There was once a hermit in the desert who prayed for God to take his passions away from him so that he might become free from care. He went and told an older hermit: “I find myself in peace, without an enemy.” The older hermit said to him, “Go, beseech God to stir up warfare so that you regain the affliction and humility that you used to have, for it is by warfare that the soul makes progress.” So he besought God and when warfare came, he no longer prayed that it might be taken away, but said, “Lord, give me strength for the fight.”
Our society today has forgotten about a lot of things. Among them, it seems to have forgotten about the importance of dominating our own passions. Everything having to do with our five senses is given free reign. Food, alcohol, sex, violence, and drugs are misused and more than often abused. Society not only accepts vice, it promotes it, especially in the different means of communication like television and internet.
The virtue of temperance requires us to keep in check the human acts that require moderation. God has made everything good and has designed many of the human acts that we perform to be associated with pleasure. Why? - Because they are so important, they ought to be repeated, like eating and procreation. God, in His wisdom, made these acts enjoyable so that we wouldn’t experience them as boring or painful. However, we have to keep in mind that there should be an order between the action and pleasure. God has also placed an order in our spiritual faculties: intelligence and will to be above and guide our senses, feelings, and emotions.
Many people have stopped practicing the virtue of temperance, which is key to our desire for pleasure that our nature tends towards in check. If we want to live with the dignity of human persons and not become lower than the animals, then the practice of this virtue is absolutely necessary.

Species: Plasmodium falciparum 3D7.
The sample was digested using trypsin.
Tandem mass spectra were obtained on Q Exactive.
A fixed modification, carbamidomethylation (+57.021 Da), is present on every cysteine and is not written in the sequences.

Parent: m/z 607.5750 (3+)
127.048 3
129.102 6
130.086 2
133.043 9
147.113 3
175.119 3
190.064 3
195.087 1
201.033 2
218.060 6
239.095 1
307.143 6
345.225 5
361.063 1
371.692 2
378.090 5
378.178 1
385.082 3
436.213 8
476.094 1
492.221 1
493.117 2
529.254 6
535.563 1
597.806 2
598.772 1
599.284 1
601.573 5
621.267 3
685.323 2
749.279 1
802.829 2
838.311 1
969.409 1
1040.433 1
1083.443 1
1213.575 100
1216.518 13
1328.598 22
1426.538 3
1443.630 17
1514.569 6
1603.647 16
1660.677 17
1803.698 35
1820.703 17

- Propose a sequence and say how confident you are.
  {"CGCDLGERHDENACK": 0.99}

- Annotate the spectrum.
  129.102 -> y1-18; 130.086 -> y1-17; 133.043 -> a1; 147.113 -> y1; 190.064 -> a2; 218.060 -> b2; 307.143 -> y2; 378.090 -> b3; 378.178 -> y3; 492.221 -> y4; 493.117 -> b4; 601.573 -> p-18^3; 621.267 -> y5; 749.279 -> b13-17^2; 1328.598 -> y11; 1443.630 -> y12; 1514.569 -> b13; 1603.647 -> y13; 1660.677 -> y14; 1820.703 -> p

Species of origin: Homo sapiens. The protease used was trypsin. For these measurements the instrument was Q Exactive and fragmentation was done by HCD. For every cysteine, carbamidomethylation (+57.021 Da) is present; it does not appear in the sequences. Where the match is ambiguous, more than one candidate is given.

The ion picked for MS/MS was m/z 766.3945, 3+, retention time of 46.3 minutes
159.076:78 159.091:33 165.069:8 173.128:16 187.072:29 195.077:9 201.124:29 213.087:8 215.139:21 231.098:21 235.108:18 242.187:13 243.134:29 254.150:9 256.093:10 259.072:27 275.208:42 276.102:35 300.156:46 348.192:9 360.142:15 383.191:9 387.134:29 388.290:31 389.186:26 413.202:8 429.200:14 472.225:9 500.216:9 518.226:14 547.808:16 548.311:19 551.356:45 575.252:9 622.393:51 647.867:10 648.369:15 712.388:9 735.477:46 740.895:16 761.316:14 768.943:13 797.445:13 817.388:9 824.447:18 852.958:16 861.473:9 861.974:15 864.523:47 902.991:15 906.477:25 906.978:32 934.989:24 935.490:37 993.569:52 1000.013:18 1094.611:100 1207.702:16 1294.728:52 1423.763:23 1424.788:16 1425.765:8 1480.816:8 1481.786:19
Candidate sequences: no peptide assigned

Temperance is important, not because it makes us not want to desire pleasure or enjoy things. On the contrary, it helps us to recognize the value of our desires and the satisfaction of them but in balance and according to their nature, guided by our reason.
The Catechism of the Catholic Church defines temperance as “the moral virtue that moderates the attraction of pleasures and provides balance in the use of created goods. It ensures the will's mastery over instincts and keeps desires within the limits of what is honorable” (1809).
The temptation is always to prefer ourselves and obey our instincts, but to do that results in disaster. As Mark Twain once said, “No animal is capable of being as beastly as human beings.” On the other hand, when our lower faculties are governed by reason and grace, our life can become a great gift for the world. We can become instruments of peace, order, and love for others only when we surrender ourselves to our true object of love: God Himself.
Temperance should be practiced in the areas of:
• self-control, particularly with the delights of the senses
• chastity in the face of lust
• meekness in the face of temptations to anger and vengeance
• humility with regards to our instinct to dominate and our self-esteem
• discretion with regards to our curiosity and desire to know.
Here are some practical tips to keep in mind and help us practice this virtue in our daily life:
• Be yourself and be true to your personal and Christian convictions. Don’t just follow the trends and behaviors that are thrown in your face through the media.
• Be reflective and don’t act on impulse. To be guided by instinct makes you irrational, not free.
• Examine your conscience on a daily basis and make resolutions to fight against your weak points. This will bring you interior peace.
• Offer sacrifices during the day. Mortification will help you to gain self-control and be stronger in the hour of temptation.
• Make an effort to be discreet, humble, and kind in the way you treat others, regardless of how you feel towards them. This will help you strengthen your will.